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Million-brick prayer wall gets green light

18 September 2020

Birmingham artwork planned to represent ‘stories of hope’

Snug Architects/Renderloft

An image of the intended design of the Eternal Wall of Answered Prayer, to be built near Coleshill, Birmingham

An image of the intended design of the Eternal Wall of Answered Prayer, to be built near Coleshill, Birmingham

PLANNING permission has been given for a new national landmark which aims to profile a million answered prayers.

The Eternal Wall of Answered Prayer will be built on a site near Coleshill, on the outskirts of Birmingham, and is expected to attract 300,000 visitors each year. Construction is expected to begin next spring, with completion in autumn 2022.

At 169 feet high, the structure will eclipse Angel of the North, which stands at 66 feet high. It will be constructed using one million bricks, each one representing an individual prayer that has been answered for people across the country. Using interactive technology and a bespoke app, visitors will be able to point their smart device against any brick to read that prayer and the personal story behind it.

The man behind the project, first envisioned 16 years ago, is Richard Gamble, a former chaplain to Leicester City Football Club, and a member of the independent Chroma Church, in Leicester. “To finally receive the official consent is incredible,” he said, after the Secretary of State had ratified the decision of North Warwickshire Borough Council.

“We are building a very special landmark, and it is an amazing opportunity for the British people to leave a legacy of hope for future generations. Eternal Wall of Answered Prayer will make hope visible to the UK. It is unique, in that it is all about the community: it is crowd-funded, and a million people will come together to crowd-create this incredible piece of art with their stories of hope. What we’re doing is historic.”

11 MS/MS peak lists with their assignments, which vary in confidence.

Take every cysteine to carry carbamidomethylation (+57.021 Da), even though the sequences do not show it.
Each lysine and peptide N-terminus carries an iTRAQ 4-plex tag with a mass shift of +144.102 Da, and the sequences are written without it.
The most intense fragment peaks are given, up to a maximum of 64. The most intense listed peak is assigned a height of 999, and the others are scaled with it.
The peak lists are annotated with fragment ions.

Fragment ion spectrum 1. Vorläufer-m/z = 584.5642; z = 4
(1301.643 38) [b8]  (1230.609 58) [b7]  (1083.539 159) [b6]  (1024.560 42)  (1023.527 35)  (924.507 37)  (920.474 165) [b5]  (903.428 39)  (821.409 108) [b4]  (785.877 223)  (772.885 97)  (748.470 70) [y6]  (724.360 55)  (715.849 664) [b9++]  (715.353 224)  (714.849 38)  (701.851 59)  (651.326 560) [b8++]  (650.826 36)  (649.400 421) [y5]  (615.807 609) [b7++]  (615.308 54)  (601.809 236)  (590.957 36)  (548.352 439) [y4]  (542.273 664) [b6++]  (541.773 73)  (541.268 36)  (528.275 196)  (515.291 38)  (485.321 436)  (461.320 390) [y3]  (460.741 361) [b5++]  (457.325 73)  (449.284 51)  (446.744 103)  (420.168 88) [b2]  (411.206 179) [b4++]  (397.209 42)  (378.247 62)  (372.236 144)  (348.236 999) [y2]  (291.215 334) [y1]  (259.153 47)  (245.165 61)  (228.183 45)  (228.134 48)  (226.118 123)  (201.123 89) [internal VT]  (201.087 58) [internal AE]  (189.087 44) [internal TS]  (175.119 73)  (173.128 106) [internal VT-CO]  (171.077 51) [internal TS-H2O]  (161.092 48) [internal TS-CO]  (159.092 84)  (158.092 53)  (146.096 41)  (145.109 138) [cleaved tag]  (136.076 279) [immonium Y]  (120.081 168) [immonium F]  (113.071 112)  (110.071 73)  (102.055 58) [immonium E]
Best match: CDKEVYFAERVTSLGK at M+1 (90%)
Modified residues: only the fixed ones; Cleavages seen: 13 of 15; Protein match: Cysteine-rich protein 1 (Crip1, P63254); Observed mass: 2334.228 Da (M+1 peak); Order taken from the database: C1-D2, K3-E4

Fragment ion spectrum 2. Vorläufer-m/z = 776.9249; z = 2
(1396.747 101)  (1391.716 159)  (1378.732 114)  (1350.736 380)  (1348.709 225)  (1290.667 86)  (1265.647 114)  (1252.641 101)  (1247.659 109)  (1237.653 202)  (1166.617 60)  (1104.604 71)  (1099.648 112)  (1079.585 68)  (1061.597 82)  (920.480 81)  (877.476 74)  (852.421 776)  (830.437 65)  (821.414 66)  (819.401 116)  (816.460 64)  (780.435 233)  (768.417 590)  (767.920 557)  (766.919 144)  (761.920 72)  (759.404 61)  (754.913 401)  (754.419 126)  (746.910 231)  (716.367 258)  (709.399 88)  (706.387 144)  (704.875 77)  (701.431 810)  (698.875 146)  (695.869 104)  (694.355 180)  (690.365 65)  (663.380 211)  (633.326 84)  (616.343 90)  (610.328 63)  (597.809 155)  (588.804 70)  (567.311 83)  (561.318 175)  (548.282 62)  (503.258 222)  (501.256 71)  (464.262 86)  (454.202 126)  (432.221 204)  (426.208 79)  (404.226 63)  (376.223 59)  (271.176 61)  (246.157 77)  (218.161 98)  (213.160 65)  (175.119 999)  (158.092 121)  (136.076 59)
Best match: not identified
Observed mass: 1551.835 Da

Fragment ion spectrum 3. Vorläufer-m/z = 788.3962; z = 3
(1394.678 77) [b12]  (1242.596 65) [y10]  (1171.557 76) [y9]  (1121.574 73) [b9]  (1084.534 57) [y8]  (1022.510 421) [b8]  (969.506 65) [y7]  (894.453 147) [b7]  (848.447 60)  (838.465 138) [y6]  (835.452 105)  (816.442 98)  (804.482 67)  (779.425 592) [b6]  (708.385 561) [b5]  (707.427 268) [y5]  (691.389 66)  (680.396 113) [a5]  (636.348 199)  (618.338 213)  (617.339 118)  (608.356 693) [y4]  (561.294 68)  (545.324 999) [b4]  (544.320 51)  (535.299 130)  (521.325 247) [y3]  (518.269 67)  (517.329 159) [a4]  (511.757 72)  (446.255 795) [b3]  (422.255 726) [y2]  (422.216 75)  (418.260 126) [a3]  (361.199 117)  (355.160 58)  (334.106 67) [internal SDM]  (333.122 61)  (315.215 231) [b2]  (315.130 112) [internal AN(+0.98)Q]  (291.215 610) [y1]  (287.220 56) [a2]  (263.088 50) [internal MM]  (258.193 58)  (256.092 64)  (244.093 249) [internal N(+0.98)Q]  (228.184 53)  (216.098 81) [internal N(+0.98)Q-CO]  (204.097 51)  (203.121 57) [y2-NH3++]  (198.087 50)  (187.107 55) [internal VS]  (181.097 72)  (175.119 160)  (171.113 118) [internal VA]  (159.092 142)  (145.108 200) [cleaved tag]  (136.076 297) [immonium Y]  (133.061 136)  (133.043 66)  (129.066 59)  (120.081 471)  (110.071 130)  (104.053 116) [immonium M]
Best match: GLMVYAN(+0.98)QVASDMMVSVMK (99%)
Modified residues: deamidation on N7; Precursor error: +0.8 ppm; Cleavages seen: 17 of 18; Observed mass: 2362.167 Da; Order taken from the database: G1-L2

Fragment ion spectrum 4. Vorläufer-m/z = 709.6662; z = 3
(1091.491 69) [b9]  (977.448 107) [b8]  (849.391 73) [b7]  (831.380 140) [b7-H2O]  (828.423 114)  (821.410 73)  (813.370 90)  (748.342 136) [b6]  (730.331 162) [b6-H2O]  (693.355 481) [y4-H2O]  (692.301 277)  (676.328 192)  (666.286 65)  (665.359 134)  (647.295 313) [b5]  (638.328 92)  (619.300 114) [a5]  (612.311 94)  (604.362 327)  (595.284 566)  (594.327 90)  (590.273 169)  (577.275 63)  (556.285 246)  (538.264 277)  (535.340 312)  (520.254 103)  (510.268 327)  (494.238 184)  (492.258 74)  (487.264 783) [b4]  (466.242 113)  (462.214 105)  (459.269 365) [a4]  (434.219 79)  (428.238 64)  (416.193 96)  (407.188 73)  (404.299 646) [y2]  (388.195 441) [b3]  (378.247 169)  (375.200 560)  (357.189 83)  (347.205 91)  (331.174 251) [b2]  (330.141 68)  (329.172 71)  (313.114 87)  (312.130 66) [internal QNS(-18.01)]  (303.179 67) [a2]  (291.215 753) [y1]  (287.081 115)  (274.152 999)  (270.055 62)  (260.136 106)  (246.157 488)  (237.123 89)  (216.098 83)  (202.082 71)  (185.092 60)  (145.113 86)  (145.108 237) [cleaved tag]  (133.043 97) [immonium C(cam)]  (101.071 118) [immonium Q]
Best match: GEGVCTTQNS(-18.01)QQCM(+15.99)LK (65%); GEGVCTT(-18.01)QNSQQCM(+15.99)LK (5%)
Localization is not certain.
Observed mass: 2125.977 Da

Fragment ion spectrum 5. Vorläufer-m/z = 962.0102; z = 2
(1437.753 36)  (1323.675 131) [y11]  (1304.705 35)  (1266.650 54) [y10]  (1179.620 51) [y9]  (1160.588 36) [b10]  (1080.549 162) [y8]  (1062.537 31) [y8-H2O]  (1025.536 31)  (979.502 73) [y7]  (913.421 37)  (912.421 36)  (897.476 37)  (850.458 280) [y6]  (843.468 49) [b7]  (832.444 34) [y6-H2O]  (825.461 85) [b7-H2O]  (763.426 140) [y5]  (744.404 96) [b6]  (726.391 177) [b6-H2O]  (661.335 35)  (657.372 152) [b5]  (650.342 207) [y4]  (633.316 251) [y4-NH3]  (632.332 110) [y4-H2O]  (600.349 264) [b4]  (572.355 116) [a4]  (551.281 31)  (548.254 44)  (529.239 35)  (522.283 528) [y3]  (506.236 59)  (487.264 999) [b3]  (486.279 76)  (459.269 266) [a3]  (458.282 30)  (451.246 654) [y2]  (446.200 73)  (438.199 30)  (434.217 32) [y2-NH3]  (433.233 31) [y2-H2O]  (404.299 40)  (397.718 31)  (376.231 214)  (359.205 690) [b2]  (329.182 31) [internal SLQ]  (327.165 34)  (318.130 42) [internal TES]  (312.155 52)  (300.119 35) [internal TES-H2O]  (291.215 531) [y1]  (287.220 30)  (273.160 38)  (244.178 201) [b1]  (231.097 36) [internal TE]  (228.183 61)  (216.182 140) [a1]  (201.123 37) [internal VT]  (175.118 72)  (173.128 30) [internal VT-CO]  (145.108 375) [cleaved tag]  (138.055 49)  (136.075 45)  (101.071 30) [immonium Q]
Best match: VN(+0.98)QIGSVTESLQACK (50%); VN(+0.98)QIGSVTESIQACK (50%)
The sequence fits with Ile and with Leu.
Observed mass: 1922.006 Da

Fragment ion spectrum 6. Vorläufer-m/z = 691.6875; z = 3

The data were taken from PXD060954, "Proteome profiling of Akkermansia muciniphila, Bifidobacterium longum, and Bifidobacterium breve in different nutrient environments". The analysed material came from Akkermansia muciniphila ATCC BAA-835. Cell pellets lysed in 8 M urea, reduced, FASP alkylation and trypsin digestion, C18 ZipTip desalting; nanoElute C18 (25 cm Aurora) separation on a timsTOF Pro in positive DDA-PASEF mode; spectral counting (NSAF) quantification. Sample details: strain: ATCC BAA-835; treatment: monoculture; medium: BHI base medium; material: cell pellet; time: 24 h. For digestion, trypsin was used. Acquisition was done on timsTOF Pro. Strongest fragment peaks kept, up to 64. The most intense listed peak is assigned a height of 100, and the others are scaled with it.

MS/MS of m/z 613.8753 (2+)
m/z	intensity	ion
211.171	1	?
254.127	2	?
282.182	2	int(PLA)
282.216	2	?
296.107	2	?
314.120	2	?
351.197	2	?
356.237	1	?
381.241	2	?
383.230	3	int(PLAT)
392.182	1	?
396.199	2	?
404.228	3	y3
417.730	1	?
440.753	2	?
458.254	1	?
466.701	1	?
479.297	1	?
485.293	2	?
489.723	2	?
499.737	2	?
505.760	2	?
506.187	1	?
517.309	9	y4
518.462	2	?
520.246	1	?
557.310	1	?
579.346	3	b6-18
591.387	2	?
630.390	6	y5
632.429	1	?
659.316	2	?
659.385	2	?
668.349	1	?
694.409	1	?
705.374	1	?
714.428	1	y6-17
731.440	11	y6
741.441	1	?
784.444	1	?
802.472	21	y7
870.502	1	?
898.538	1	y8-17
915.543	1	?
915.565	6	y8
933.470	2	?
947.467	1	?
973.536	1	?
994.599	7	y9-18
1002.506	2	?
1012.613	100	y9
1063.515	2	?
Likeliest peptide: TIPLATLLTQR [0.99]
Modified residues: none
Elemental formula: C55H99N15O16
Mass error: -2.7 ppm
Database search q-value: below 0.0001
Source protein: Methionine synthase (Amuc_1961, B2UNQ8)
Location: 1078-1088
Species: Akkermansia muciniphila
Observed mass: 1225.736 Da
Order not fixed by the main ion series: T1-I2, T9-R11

Snug Architects won a RIBA competition to design the piece. Its founding director, Paul Bulkeley, described it on Tuesday as “a nationally significant and fundamental statement by the Christian community on behalf of the nation.”

The Mayor of the West Midlands and a member of the judging panel, Andy Street, said that it was “an incredibly ambitious, stunning project and a landmark for the Midlands . . . one that will help us remember the Christian heritage of our nation”. The project has been endorsed by Roman Catholic, Baptist, and Anglican church leaders, including the Bishop of Birmingham, the Rt Revd David Urquhart.

Mr Gamble, who believes that God has called him to create this landmark, and describes himself as “just a bloke with an idea”, faced some searching questions at a press conference on Zoom on Tuesday. Defending the siting of such a landmark in a multifaith area, he said: “We are unashamed that this is a Christian landmark, but we are aware there are sensitivities around it. The purpose is to start a conversation about prayer. Good art should provoke a conversation but not provide an answer.”

Other faith leaders had the opportunity in the accompanying exhibition centre to talk about what they believed about prayer, he said. “They are going to engage with us. We are using the stories of what God has done, and this is one of the motivating forces for us. Kings of England have called this nation to prayer 15 times.”

In answer to concerns about triumphalism, he emphasised: “We’re not saying God will do this or that: we are more interested in the journey of prayer than the answer itself. The bottom line is, we believe we are doing what God has told us to do.”

Michelle Heritage, the Head of Answered Prayer at the project, said that the 24,600 prayers received so far ranged from the “simple, everyday answered prayer” to the “outright miraculous”.

Responding to expressed concerns about if or how these would be fact-checked or moderated, Mr Gamble said that a team of experts across a broad church would look at them, “and, as long as there is a credibility to them, we will put them on.

“We are producing a piece of art for people to look at and make their own decisions. I’m going to trust in the reader, the visitor. I’m trying to produce a national conversation. I can’t and won’t try to police that.”

The project has an estimated cost of £9.35 million; some of this has already come in from individuals and trust founds, but £4 million is hoped to come from crowdfunding when building starts in May. It is estimated that it will contribute £9.3 million to the local economy, and create 60 new jobs during its two-year construction phase, from 2021.

There will be 20 full-time positions for employees to work for the charity in the visitor centre, café, and bookstore. The monument is also estimated to generate an additional gross social value of £1.4 billion, including £430 million in charitable donations.

Mr Gamble concluded: “Our desire is to create thought-provoking public art, and offer a space for recreation and reflection for everyone. Our hope is that those who visit will see how God can bring peace in life’s storms, and be encouraged to reflect on the power and relevance of prayer.”

Press, page 27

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